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I simply want to add some text on my JTextPane and I'm having the following problem:

I am using the file class to load an external textfile:

File file = new File("/my/program/pics/mytext.txt");

but the problem is that I always get FileNotFound exception! After a bit of research though I realised that only absolute filepaths work like for instance "c:\myfiles\mytext.txt"

What's wrong and how can I make it load a file stored in my package? (that is relative position)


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3 Answers 3

up vote 3 down vote accepted

To get a classpath resource as InputStream, use Class#getResourceAsStream().

InputStream input = getClass().getResourceAsStream("/my/program/pics/mytext.txt");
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It doesn't make any sense...I just did what you said and the filepath is correct! but for some reason it won't load the file. On the other hand if I copy the file to another location on disk and provide the absolute path it works....! –  Konos5 Feb 28 '11 at 23:18
You told that the file is in a package, so it is in the classpath, right? It is in the my.program.pics package? Or maybe you was referring to the first version of my answer, before I realized that I misunderstood your question because you mentioned "external textfile". –  BalusC Feb 28 '11 at 23:21
right!Here't the deal: my package is called my.program and then there is another one my.program.pics where I store my pictures etc. The weird thing is that I place icons for my buttons using genBut.setIcon(new javax.swing.ImageIcon(getClass().getResource("/my/program/pics/developer.png")))‌​; but the same path won't work in the File class! –  Konos5 Feb 28 '11 at 23:27
Don't use File to obtain a classpath resource. It's simply the wrong tool. Use Class.getResource() or getResourceAsStream() as I pointed out in my answer. –  BalusC Feb 28 '11 at 23:31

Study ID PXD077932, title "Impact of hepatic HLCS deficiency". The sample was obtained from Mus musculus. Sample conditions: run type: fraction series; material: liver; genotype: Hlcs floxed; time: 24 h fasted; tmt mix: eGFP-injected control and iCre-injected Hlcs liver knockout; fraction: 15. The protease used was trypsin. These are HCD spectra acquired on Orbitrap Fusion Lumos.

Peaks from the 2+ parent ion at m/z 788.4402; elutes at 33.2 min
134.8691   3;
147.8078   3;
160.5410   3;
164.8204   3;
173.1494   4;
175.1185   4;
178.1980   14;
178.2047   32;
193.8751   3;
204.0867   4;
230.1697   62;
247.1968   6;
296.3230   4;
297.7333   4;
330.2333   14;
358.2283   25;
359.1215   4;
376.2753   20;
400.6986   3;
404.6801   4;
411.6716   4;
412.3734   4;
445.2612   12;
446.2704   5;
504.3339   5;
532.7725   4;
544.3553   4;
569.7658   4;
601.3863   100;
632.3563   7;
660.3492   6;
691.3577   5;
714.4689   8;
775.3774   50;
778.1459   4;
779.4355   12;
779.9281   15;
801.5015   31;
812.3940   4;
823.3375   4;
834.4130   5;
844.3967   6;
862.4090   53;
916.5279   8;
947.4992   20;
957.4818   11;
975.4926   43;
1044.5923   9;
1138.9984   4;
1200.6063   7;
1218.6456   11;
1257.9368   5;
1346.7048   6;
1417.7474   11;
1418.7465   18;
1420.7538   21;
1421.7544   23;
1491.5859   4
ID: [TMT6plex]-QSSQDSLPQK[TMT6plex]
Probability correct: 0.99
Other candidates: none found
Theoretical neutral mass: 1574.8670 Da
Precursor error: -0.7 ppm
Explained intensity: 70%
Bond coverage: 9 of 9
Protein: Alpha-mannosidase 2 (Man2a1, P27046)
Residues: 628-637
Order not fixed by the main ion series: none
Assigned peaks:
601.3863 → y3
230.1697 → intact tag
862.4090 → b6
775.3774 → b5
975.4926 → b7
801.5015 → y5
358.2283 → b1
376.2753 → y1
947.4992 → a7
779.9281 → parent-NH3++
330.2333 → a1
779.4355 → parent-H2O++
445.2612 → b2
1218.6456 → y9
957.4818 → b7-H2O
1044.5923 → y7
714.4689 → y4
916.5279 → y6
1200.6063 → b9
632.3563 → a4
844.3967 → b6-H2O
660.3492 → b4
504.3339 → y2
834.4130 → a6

That's effectively a new question :) Wrap it with InputStreamReader like so new BufferedReader(new InputStreamReader(input, "UTF-8")); where "UTF-8" is the character encoding the file is using. –  BalusC Feb 28 '11 at 23:36

If you want to load resources from your class path (in other words, from within your package structure) you would have to use a different strategy.

(Sure, it's still a file on your file system, but when your application is distributed it most likely will not be)

Resources from the class path can be loaded using a class loader, like so:

InputStream stream = getClass().getResourceAsStream("/path/to/your/file/")

This path begins at the root of your class path/package structure.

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You should make it work with a relative path. You must consider the "starting folder" as the folder in which the program will execute. For instance, if you are running it from Eclipse, the starting folder is the root folder of your project (the one containing the .project file).

For example, if your file is located in the folder pics in the root folder, use this code :

File file = new File("pics/mytext.txt"); 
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This however makes the application dependent on the way how you started it, you'd rather like to avoid this. –  BalusC Feb 28 '11 at 23:22
@BalusC I take note of this, thanks ! –  Dunaril Mar 1 '11 at 0:12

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